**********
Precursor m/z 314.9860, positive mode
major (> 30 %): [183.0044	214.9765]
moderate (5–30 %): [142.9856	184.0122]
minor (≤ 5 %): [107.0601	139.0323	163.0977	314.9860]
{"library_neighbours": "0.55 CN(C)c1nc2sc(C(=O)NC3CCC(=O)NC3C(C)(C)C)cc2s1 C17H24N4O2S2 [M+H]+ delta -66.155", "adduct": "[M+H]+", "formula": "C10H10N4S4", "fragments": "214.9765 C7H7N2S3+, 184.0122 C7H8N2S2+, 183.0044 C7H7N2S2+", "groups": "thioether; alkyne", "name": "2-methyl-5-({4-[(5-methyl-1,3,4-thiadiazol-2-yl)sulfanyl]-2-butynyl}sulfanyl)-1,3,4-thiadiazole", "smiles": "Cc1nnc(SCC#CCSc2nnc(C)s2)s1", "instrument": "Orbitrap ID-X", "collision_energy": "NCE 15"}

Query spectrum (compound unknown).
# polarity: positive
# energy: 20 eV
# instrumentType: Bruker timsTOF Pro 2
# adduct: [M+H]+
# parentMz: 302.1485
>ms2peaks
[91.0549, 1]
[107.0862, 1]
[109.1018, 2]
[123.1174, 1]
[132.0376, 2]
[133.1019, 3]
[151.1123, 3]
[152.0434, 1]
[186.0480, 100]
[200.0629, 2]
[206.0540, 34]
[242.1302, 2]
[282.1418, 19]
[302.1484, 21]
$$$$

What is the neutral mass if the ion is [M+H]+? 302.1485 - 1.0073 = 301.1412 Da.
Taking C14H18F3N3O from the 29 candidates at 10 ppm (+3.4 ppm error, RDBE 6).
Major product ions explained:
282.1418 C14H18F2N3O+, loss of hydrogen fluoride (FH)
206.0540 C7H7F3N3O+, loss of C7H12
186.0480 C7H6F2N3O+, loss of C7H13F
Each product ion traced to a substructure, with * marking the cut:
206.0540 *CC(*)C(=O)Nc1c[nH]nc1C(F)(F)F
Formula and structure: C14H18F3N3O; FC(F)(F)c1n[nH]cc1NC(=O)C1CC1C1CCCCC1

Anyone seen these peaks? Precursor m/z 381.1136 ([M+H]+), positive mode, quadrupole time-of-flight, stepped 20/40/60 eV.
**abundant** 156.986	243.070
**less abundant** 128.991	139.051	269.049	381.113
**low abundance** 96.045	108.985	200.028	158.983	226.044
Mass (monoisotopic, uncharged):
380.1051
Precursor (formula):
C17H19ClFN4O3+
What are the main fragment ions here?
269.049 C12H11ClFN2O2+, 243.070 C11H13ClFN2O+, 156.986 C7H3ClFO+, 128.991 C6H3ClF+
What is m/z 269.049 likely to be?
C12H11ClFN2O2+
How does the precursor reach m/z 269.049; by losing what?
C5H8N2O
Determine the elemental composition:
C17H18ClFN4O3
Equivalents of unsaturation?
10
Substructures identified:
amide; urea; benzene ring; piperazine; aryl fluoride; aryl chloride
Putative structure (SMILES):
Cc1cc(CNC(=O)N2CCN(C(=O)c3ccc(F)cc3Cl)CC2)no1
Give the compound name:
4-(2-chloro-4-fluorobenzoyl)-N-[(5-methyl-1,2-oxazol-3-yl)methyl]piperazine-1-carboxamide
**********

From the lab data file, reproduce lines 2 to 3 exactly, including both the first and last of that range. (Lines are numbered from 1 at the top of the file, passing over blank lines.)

major (> 30 %): [183.0044	214.9765]
moderate (5–30 %): [142.9856	184.0122]